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Exit Load on Mutual funds – Calculation & How to Avoid it?

  • Akshatha Sajumon
  • Feb 12 2022
  • 6 minutes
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One of the important features that make a mutual fund an attractive investment for investors is its liquidity. Mutual funds can be bought and redeemed at any time you wish which makes it easier for you to meet your financial obligations at any time. 

Though quick exits are allowed, there is a concept of exit load under many mutual fund schemes which can eat up some of the returns that you have made on your mutual fund investment

Do you understand what exit load in a mutual fund means and when is it levied on your mutual funds?

What is an exit load?

As the name suggests, an exit load is a one-time load that is applied when you exit from the mutual fund scheme. Some mutual fund schemes charge a fee when you exit from the scheme, this fee is called the exit load.

The exit load is expressed as a percentage of the Net Asset Value (NAV) and is not included in the Total Expense Ratio (TER) of the mutual fund scheme.


 

Why is an exit load applied?

The main reason for applying or levying an exit load is to deter you from exiting the scheme. It helps Asset Management Companies (AMCs) to retain their investors.

Moreover, when the exit load is in place, the redemption pressure on the fund manager eases up. As and when an investor places a request for redemption the Fund Manager has to arrange for cash to meet the redemption request.  Having an exit load allows the fund manager to maintain the investments of the portfolio without needing to maintain high liquidity. This, in turn, increases the profitability of the mutual fund scheme, since the portfolio, which remains invested, can fetch better returns.

How is the exit load calculated?

The exit load is applied at the time of exit. It is calculated on the total redemption value of the fund. Let’s understand with an example – 

Suppose you invest in a mutual fund scheme with a Net Asset Value (NAV) of INR 50. You invest INR 10,000, which earns you 200 mutual fund units. Now, the scheme has a 1%  exit load applicable if you redeem within a year of investment. 

Suppose you redeem 100 units after 5 months when the NAV is INR 55. Since you are redeeming within a year of investment, you would have to pay an exit load on the amount that is redeemed. So, here’s how the exit load would be calculated –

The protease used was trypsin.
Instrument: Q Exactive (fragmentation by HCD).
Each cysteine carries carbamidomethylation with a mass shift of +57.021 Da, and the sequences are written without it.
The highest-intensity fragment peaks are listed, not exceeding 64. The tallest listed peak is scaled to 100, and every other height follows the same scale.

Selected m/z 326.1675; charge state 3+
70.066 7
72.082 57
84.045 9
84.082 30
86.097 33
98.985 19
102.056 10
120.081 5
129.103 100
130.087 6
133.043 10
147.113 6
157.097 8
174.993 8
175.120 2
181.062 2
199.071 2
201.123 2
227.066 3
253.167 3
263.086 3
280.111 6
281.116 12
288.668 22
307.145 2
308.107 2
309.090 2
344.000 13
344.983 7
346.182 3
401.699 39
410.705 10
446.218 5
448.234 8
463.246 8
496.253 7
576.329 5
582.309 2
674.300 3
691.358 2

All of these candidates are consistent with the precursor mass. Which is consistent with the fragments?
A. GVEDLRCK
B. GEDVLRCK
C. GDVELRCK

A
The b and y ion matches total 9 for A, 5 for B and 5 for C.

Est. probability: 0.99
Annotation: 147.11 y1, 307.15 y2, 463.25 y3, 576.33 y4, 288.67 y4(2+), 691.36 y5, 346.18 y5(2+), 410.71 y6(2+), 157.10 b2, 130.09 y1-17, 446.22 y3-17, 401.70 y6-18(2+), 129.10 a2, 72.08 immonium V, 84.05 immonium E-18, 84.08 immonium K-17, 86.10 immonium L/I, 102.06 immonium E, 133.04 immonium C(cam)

Number of units being redeemed 100
NAV on redemption INR 55
Exit load 1% of NAV = 1% of 55 = INR 0.55
Total redemption value that you get  (55 – 0.55) * 100 = INR 5445

 

Exit load on different types of mutual fund schemes

Not all types of mutual fund schemes have an exit load. Some schemes allow quick redemption without any applicable load. Such schemes are, thus, highly liquid. For example, liquid mutual funds and overnight debt funds are highly liquid debt mutual funds. and do not carry any entry or exit load. 

However, with many debt and equity funds, there is an exit load if you redeem the fund, wholly or partially, within a specific term, usually a year. The exit load percentages can vary between funds

So, when investing in a scheme of a mutual fund or at the time of redemption, check if there is an exit load or not. If there is an exit load, it is usually applicable for a specific period. Try to stay invested in the scheme till such period when the exit load is applicable, and then redeem. This would help you get a higher redemption value.

Exit load in case of SIPs

Systematic Investment Plans (SIPs) allow you to invest in installments so that you can invest affordably and regularly. When it comes to the concept of exit load, you need to consider each SIP investment independently. 

For example, if you have made 12 SIP investments, and the mutual fund scheme charges an exit load in case of redemption within a year, each installment would be considered when calculating the exit load. In the 13th month, the first installment would have completed 12 months and would be free from any exit load. Similarly, the 14th month would allow free redemption of the 2nd installment, the 15th month for the 3rd installment, and so on.

So, to find out when the SIP would be free from exit load, calculate each installment period independently.

Where does the exit load go?

The exit load is paid to the AMC which, in turn, invests it into the portfolio itself. SEBI has directed AMCs to reinvest the exit load in the scheme portfolio. Mutual fund companies, thus, retain a part of the redemption value, which is payable as the exit load, and then pay you the net redemption proceeds. The exit load is, then, reinvested in the portfolio to give the existing investors the benefit of staying invested.

How can you avoid exit loads?

Yes, you can. If you redeem the fund after the specific period over which the load is applicable, you can avoid the exit load.

So, understand the concept of exit loads and check when the load would be applicable. Check the scheme for exit load when investing in it and try to redeem only when the exit load is no longer applicable to get better returns from your mutual fund investments.

 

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